Basic Image Clean Up
Before we get into this composite, we're gonna do some basic touch up on this picture because you may notice, well first of all, the exposure on this image is pretty whack, right? It's too underexposed. And, he has a little scratch on his cheek here because those little kids, their nails are like claws and you cannot keep up with them. They scratch themselves all the time. I'm gonna show you how we can fix this little scratch on his cheek. To do that, I'm gonna zoom in and take a look at this. I'm holding down Command + space bar and I'm gonna click and drag to draw a zoom box on the image, and I can zoom right in. And then if I need to reposition the image, I can hold the space bar and drag it around like that. Actually, I'm gonna back up a little. I feel like that was too close. So I'm gonna back up with Command or Control + - to just scoot back a little bit. Fixing the scratch is so easy. I'm just gonna come over here to the tool bar and you see this little icon, it's a bandaid with...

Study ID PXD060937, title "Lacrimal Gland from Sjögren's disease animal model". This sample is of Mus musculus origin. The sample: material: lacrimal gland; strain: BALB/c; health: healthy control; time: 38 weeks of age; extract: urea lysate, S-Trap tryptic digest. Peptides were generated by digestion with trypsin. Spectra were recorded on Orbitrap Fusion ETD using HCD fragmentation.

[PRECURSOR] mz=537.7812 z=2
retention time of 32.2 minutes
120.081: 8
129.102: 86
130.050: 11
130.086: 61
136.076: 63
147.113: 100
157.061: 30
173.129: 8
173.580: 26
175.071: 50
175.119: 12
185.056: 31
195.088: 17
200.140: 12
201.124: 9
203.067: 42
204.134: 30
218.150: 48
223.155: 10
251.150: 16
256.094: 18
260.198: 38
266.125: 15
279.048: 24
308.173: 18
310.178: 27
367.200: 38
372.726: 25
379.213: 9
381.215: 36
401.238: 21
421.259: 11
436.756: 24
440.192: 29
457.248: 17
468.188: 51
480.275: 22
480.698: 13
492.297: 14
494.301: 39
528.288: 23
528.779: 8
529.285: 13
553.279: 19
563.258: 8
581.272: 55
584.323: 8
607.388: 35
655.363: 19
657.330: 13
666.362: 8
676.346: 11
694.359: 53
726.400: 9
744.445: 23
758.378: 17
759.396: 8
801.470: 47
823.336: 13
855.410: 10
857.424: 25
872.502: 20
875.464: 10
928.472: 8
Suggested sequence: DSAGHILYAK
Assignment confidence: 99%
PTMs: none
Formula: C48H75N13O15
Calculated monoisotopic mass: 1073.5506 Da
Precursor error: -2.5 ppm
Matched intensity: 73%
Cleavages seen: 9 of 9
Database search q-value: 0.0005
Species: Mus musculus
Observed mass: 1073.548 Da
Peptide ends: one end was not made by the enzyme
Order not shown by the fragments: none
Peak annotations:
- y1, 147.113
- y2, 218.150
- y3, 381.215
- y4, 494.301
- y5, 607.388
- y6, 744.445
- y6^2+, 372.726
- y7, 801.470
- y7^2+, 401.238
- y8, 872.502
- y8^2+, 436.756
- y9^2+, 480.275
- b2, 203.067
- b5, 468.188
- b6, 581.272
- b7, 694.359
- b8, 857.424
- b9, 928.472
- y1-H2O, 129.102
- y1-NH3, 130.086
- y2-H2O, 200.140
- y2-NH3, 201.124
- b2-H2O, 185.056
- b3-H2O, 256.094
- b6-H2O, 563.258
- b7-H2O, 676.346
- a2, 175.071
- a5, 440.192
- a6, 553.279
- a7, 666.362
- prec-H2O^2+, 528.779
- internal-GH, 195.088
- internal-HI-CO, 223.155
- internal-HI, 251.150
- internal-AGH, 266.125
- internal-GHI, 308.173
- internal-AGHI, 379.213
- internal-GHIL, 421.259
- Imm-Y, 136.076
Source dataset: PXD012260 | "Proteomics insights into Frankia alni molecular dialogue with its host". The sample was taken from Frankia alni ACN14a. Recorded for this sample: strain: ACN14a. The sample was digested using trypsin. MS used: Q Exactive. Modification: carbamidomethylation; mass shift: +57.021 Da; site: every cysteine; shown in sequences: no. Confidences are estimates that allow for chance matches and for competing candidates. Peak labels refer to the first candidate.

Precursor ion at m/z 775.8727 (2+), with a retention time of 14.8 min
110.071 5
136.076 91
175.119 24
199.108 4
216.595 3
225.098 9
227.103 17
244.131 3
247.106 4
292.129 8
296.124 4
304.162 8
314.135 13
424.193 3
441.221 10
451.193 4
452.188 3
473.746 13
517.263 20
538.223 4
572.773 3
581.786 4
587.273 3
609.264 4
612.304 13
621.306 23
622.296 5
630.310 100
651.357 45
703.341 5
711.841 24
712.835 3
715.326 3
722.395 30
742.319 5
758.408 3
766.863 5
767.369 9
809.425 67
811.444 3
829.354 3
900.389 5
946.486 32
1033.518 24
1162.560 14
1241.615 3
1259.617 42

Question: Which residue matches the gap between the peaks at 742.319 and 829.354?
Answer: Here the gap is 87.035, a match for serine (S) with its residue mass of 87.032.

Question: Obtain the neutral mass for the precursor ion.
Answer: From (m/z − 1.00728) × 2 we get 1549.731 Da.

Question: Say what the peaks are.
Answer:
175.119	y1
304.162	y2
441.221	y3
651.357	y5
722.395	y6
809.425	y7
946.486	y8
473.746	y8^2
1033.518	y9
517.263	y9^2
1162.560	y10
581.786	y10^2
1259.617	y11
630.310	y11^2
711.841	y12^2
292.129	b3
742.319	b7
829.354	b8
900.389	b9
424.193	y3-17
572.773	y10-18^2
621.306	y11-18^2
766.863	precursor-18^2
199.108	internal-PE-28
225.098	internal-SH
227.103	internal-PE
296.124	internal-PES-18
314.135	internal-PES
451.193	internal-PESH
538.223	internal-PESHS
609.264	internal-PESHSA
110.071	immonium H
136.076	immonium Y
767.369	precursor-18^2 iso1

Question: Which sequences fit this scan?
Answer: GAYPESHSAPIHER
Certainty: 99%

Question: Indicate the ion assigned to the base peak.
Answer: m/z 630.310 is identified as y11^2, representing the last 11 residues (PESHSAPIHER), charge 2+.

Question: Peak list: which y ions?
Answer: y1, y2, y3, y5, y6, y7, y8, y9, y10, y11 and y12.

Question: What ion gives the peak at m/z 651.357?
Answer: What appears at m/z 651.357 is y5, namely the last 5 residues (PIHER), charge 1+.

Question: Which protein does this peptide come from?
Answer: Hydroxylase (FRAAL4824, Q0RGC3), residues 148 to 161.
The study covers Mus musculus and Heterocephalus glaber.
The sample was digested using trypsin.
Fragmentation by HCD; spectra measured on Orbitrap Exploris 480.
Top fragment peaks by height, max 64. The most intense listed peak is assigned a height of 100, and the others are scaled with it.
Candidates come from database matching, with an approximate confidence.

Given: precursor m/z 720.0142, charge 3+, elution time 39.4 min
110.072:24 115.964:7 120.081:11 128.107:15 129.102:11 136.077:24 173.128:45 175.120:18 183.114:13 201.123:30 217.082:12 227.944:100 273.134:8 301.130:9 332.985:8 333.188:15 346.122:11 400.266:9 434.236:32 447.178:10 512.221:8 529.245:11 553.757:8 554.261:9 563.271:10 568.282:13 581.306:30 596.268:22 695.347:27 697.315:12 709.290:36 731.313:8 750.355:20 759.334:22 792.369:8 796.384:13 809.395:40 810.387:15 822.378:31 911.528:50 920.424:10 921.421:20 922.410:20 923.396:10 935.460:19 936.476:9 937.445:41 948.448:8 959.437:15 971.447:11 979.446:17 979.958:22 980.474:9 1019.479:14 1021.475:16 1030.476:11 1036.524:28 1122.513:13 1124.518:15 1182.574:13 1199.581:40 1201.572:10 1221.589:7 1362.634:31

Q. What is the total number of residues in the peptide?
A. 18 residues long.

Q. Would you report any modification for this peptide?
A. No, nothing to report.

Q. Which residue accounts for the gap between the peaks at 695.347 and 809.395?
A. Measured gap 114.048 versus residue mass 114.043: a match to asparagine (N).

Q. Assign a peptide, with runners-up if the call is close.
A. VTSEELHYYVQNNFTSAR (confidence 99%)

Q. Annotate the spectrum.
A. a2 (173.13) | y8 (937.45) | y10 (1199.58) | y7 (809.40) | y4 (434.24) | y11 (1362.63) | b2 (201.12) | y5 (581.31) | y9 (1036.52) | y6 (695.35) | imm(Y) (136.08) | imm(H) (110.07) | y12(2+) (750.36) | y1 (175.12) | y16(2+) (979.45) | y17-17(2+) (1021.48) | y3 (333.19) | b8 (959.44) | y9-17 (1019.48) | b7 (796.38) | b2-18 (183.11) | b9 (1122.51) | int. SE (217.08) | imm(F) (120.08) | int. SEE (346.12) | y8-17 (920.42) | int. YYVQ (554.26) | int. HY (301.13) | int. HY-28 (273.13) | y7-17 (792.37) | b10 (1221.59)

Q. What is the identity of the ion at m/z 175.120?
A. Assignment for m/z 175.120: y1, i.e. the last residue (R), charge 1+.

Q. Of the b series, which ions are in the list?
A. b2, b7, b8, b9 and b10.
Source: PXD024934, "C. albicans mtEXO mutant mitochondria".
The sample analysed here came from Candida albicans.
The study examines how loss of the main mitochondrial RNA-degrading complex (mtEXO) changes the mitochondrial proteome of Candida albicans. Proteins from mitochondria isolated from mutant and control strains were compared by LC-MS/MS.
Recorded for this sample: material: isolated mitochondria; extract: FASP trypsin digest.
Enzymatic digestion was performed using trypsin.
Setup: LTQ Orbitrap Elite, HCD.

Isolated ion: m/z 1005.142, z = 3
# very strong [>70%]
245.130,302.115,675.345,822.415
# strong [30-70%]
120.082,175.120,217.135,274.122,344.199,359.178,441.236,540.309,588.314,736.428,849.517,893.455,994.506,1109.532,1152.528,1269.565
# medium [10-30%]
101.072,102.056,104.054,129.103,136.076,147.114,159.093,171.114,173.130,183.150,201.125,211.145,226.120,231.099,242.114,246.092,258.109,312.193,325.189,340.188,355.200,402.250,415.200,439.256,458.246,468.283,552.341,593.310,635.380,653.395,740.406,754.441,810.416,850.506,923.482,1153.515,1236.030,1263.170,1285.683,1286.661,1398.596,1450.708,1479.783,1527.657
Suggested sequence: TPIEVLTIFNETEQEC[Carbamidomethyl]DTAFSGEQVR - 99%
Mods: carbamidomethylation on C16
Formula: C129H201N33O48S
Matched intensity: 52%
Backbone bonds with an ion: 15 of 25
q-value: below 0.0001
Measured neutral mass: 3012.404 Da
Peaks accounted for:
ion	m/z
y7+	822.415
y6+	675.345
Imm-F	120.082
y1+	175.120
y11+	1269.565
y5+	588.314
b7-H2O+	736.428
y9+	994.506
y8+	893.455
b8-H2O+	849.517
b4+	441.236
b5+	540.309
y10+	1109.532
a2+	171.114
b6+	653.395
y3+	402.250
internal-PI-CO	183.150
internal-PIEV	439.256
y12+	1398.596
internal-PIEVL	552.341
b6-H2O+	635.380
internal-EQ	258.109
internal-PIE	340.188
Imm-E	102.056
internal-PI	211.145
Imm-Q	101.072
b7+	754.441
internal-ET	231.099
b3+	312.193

these little dots coming out of it. It's called the spot healing brush tool. If I click on that, I get this round cursor and that represents my brush. I can change the size of my cursor by dragging the slider down here in the options, or if you are a keyboard fan, I'm gonna use the left bracket key to make the brush smaller, or the right bracket key would make it bigger. The left bracket key's gonna make it smaller. How small am I gonna make it? Well, not so small that it's like this. I want to make the brush big enough to cover the scratch, but not so big that I'm retouching his whole cheek. 'Cause the way this tool operates is it's sort of an automated thing. It's gonna smartly fix the scratch and if I make the brush so huge, it's basically taking too much information into consideration. It basically overthinks and we don't wanna do that. I'm gonna make the cursor about this big and then I'm just gonna click and paint. I'm dragging, with my mouse, dragging over the scratch and it's gone. Pretty awesome. You can use that for anything in your image that just needs a little quick removal, whether it's a scratch like that or if you've got dust on your camera sensor, or just a little, I don't know, flare or some weird thing that gets in your composition. You can just get rid of it pretty easily like that. Again, that was the spot healing brush. I'm gonna get back to my full image on my screen by pressing Command or Control + 0 to fit it on the screen. And let's talk about the exposure and how we can fix this. There's a couple different things we can do. We can come up to the enhance menu and we can choose adjust lighting, and there is a control here for brightness and contrast. That's pretty straightforward. Even if you're totally new to this, that should hopefully make sense. When I click on that, I get this window here and I can move it out of the way by clicking on the bar and just dragging it over, 'cause it often lands right in the middle and you can't see what you're doing. Feel free to kick it to the curb so you can see. It's just got two sliders, brightness and contrast. As you would suspect, if I wanna brighten it, I just take that slider and drag it to the right. If I want to adjust the contrast, I can lessen it or boost it like that. This is a pretty straightforward operation. A lot of people like to start out there. If you're looking for a little bit more detailed information, I'm gonna go ahead and cancel this, you can also do a levels adjustment. If we go back to the enhance menu and we choose adjust lighting, we can come down here to levels. This might look familiar to some, this is the histogram. You see this in lots of places. You see this in Photoshop. You see this on the back of your camera sometimes. Sometimes on purpose, sometimes by accident, and then you're like what is this? It's not scary, sometimes it looks a little scary, but it's just a visual representation of the different lightness and darkness values in your photo. They're spread out on a scale, basically. Over here on the left, this represents our shadows. And over here on the right, this represents highlights. As you could see, in an underexposed image, all this information is heavy on the left side. There's nothing over here. To fix that, I'm just gonna take this highlight slider and drag it inwards and we see the image is gonna brighten. We're basically, we're telling Photoshop to redistribute all of this information. We might just move the highlight slider. We may decide we also wanna bump the midtones here. I feel like when I dragged the slider over, the midtones are kinda getting clogged up, so I might just brighten those a bit, as well. Maybe something like here. It's really different on the monitor versus on my screen, but something like that. And when we're happy with it, we can go ahead and click OK and we'll see that it's adjusted.